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Zimbabwe [shutterstock]


U.S. Relationship

U.S.-Zimbabwe Relations

The United Kingdom formally granted independence to Zimbabwe (formerly Rhodesia) in 1980, following years of conflict between minority white rulers and majority black insurgent movements. The United States was the first nation to open an embassy in the country in 1980, and it pledged assistance toward Zimbabwe’s economic development. By the mid-1990s, Zimbabwe’s flourishing independent agricultural and industrial sectors, which benefited from a highly educated workforce, had led Zimbabwe to become a net exporter to regional and international markets. However, beginning in the late 1990s, the government’s economic mismanagement and corruption resulted in Zimbabwe becoming a deeply indebted country, heavily reliant on humanitarian assistance.
Zimbabwe elected Robert Gabriel Mugabe as the country’s first prime minister in 1980. Mugabe became president in 1987 after changes to the constitution created an executive presidency; he remained in power for 37 years.
The Mugabe Administration’s undemocratic practices, human rights abuses, and economic mismanagement prompted the United States Congress to pass in 2001 (and amend in 2018) the Zimbabwe Democracy and Economic Recovery Act (ZDERA), which restricts U.S. support for multilateral financing to Zimbabwe until Zimbabwe makes specified political and economic reforms. In 2003, in response to widespread, government-sponsored violence that threatened regional security, the U.S. Department of the Treasury enacted targeted financial sanctions against individuals and entities responsible for undemocratic practices, human rights abuses related to political repression, and public corruption. In response to Mugabe’s continued repression, the United States also placed travel restrictions against selected individuals, a ban on transfers of defense items and services, and a suspension of non-humanitarian government-to-government assistance.
In November 2017, military pressure, public demonstrations calling for President Robert Mugabe’s removal, the ruling party’s vote of no confidence, and impeachment proceedings led to Mugabe’s resignation. Former Vice President and Minister of Defense Emmerson D. Mnangagwa replaced him and was sworn in on November 24, 2017 to serve the remainder of Mugabe’s term. Mnangagwa won the presidency in his own right in July 2018 in an election that was improved compared to Zimbabwe’s previous elections, but still very flawed according to international election observers.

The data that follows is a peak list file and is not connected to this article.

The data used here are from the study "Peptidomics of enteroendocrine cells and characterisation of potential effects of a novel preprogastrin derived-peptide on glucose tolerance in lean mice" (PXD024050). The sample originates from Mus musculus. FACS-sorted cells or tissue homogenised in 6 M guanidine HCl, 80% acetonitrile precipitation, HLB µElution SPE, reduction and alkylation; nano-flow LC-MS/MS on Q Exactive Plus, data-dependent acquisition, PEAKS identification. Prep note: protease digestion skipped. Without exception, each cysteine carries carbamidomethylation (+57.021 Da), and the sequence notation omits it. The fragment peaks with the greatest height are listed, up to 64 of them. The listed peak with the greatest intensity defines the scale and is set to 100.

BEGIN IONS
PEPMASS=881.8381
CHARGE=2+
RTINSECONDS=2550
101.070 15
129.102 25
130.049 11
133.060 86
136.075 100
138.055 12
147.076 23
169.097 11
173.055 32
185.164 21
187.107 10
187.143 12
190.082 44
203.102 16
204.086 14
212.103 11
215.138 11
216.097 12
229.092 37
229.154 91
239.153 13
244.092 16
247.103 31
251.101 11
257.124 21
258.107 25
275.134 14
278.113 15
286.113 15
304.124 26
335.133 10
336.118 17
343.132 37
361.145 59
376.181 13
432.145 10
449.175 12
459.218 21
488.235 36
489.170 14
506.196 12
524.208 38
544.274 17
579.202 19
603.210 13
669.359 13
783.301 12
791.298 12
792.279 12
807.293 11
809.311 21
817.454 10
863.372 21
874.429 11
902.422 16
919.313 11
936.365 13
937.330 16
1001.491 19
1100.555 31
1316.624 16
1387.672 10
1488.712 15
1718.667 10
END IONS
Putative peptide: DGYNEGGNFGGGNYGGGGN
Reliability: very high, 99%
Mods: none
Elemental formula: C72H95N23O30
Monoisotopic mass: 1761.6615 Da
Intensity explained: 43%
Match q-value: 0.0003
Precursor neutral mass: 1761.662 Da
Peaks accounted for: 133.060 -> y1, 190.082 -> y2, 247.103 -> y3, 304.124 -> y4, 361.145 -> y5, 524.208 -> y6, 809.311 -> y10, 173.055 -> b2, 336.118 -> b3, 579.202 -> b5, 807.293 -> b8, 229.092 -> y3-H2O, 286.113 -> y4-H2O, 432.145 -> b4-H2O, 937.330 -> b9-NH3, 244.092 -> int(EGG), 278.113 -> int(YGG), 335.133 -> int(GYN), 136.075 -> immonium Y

Despite promises of reform, the Mnangagwa Administration continues to use state-sanctioned violence against peaceful protestors and civil society, as well as against labor leaders and members of the political opposition. The Zimbabwean government has made little progress in implementing the broad reforms the country needs.
The United States shares the same fundamental interest as the Zimbabwean people: a stable, peaceful, democratic Zimbabwe that reflects the people’s will and provides for their needs. Our support for the people of Zimbabwe includes ensuring that those Zimbabweans using their positions of power to undermine democratic progress are not benefiting from their actions. We have made it clear that credible, transparent, and lasting democratic reforms must precede an easing of restrictive measures.

U.S. Assistance to Zimbabwe

In 2019, the United States Government provided $318 million in U.S. foreign assistance to Zimbabwe, predominantly in the areas of health, development and humanitarian assistance. Notwithstanding ongoing anti-democratic and repressive practices by the Government of Zimbabwe which continue to affect the bilateral relationship, the United States remains the ‎largest provider of health and humanitarian assistance, including the U.S. President’s Emergency Fund for AIDS Relief (PEPFAR), food assistance and disaster relief, to the people of Zimbabwe.
U.S. Agency for International Development (USAID) assistance to Zimbabwe since 2002 has focused on HIV/AIDS prevention, democracy and governance programs, humanitarian assistance, economic growth and agriculture, and investing in people. In 2000, the Centers for Disease Control and Prevention (CDC) began a direct assistance program. CDC’s program consists of prevention of HIV transmission; improved care of persons with HIV/AIDS; surveillance, monitoring, and evaluation of the epidemic; and health sector infrastructure support. Since 2006, the HIV/AIDS assistance has been coordinated through PEPFAR.

Bilateral Economic Relations

The U.S. Government works to promote Zimbabwe’s democratic and economic recovery following years of decline, and to highlight opportunities for trade and investment that will benefit U.S. and Zimbabwean businesses alike. The U.S. Government provides guidance to U.S. businesses to help them take advantage of opportunities in Zimbabwe in compliance with U.S. policies such as targeted financial sanctions, which do not prevent U.S. or international businesses from operating in Zimbabwe.

U.S. Department of State

The Lessons of 1989: Freedom and Our Future